“In 2012, Li decided to stay in her hometown in southwest China’s Sichuan province to take care of her sick grandmother, who had raised her. In 2015, she decided to make cooking videos to show her life in the picturesque countryside. When making food, she shows the entire process of how the crop is grown, harvested and cooked. The images of her doing chores such as feeding animals, preparing a meal for her grandmother or making silk garments are picture-perfect, portraying a simple life in the countryside.
“Li has turned her videos into a successful business, with more than five million fans following her online shop on Taobao, operated by the Alibaba Group. “She launched her YouTube channel in 2017, with a video on making a dress out of grape skins. Her videos portray a picture postcard image of China.
Li’s rural videos strike a chord with her followers. “I love watching grandma just sitting in the sun and eating all the delicious things Lizi makes her,” one commenter said. “This channel has an aesthetic sensibility beyond anything I have ever seen. Thank you Li Ziqi for sharing your abundant skills and appreciation of all aspects of nature,” another said. She posted a video in January 2021 making pickled vegetables, using the hashtags #ChineseCuisine and #ChineseFood, and found herself embroiled in an international social media storm, with South Korean and Chinese netizens arguing over the origins of kimchi.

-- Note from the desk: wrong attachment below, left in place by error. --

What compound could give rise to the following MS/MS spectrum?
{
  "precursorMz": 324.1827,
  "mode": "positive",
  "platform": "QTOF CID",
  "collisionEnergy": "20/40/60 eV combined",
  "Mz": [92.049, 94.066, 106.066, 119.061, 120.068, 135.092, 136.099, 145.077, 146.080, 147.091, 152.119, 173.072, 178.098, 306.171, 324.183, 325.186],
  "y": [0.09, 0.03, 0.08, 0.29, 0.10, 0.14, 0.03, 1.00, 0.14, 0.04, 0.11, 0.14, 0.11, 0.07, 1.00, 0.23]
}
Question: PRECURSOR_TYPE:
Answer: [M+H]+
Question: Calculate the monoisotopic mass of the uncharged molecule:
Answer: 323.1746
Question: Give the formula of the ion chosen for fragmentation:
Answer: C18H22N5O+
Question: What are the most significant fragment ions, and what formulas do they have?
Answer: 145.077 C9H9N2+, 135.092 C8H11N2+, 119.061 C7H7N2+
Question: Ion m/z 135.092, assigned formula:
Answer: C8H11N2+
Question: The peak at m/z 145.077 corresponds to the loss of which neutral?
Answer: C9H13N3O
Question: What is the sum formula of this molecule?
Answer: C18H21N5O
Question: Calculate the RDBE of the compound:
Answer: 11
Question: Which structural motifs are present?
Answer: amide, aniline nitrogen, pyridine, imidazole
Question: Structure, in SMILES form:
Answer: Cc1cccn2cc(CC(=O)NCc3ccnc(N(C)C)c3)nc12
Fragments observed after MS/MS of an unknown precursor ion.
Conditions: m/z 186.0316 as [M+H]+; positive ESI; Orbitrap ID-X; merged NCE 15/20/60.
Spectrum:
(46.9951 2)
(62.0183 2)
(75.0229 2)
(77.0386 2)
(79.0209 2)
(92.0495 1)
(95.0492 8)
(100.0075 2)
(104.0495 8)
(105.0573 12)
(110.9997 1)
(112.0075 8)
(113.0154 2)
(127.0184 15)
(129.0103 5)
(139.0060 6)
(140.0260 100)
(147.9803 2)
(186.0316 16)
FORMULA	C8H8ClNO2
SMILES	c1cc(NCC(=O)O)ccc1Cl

Image Sources: Wikimedia Commons. Viya Huang from Imdb
Text Sources: New York Times, Washington Post, Los Angeles Times, Times of London, The Guardian, National Geographic, The New Yorker, Time, Newsweek, Reuters, AP, Lonely Planet Guides, Compton’s Encyclopedia and various books and other publications.
Last updated June 2022